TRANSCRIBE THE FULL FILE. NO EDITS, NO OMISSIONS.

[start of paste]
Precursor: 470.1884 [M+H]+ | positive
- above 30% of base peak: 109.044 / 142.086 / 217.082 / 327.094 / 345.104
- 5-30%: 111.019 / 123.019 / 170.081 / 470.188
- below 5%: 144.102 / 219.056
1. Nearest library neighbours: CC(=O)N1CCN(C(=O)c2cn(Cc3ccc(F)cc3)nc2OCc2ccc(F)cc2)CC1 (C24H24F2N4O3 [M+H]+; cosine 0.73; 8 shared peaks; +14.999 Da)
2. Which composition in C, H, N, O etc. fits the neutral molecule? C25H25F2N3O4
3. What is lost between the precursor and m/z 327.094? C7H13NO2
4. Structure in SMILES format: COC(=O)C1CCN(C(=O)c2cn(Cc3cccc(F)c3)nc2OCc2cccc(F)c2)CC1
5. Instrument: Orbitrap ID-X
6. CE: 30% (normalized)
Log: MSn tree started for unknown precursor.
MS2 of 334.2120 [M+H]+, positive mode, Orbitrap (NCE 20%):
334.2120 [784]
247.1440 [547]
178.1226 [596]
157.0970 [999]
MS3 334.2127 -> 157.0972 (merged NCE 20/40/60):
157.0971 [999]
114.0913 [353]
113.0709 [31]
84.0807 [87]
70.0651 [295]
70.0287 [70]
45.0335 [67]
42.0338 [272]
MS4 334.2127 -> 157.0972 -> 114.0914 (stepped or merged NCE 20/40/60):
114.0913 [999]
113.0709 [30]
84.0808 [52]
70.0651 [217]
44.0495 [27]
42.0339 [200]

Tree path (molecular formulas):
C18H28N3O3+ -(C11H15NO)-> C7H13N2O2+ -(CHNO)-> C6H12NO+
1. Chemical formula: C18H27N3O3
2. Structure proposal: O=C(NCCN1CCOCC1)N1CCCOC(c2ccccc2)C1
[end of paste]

Precursor: 470.1884 [M+H]+ | positive
- above 30% of base peak: 109.044 / 142.086 / 217.082 / 327.094 / 345.104
- 5-30%: 111.019 / 123.019 / 170.081 / 470.188
- below 5%: 144.102 / 219.056
1. Nearest library neighbours: CC(=O)N1CCN(C(=O)c2cn(Cc3ccc(F)cc3)nc2OCc2ccc(F)cc2)CC1 (C24H24F2N4O3 [M+H]+; cosine 0.73; 8 shared peaks; +14.999 Da)
2. Which composition in C, H, N, O etc. fits the neutral molecule? C25H25F2N3O4
3. What is lost between the precursor and m/z 327.094? C7H13NO2
4. Structure in SMILES format: COC(=O)C1CCN(C(=O)c2cn(Cc3cccc(F)c3)nc2OCc2cccc(F)c2)CC1
5. Instrument: Orbitrap ID-X
6. CE: 30% (normalized)
Log: MSn tree started for unknown precursor.
MS2 of 334.2120 [M+H]+, positive mode, Orbitrap (NCE 20%):
334.2120 [784]
247.1440 [547]
178.1226 [596]
157.0970 [999]
MS3 334.2127 -> 157.0972 (merged NCE 20/40/60):
157.0971 [999]
114.0913 [353]
113.0709 [31]
84.0807 [87]
70.0651 [295]
70.0287 [70]
45.0335 [67]
42.0338 [272]
MS4 334.2127 -> 157.0972 -> 114.0914 (stepped or merged NCE 20/40/60):
114.0913 [999]
113.0709 [30]
84.0808 [52]
70.0651 [217]
44.0495 [27]
42.0339 [200]

Tree path (molecular formulas):
C18H28N3O3+ -(C11H15NO)-> C7H13N2O2+ -(CHNO)-> C6H12NO+
1. Chemical formula: C18H27N3O3
2. Structure proposal: O=C(NCCN1CCOCC1)N1CCCOC(c2ccccc2)C1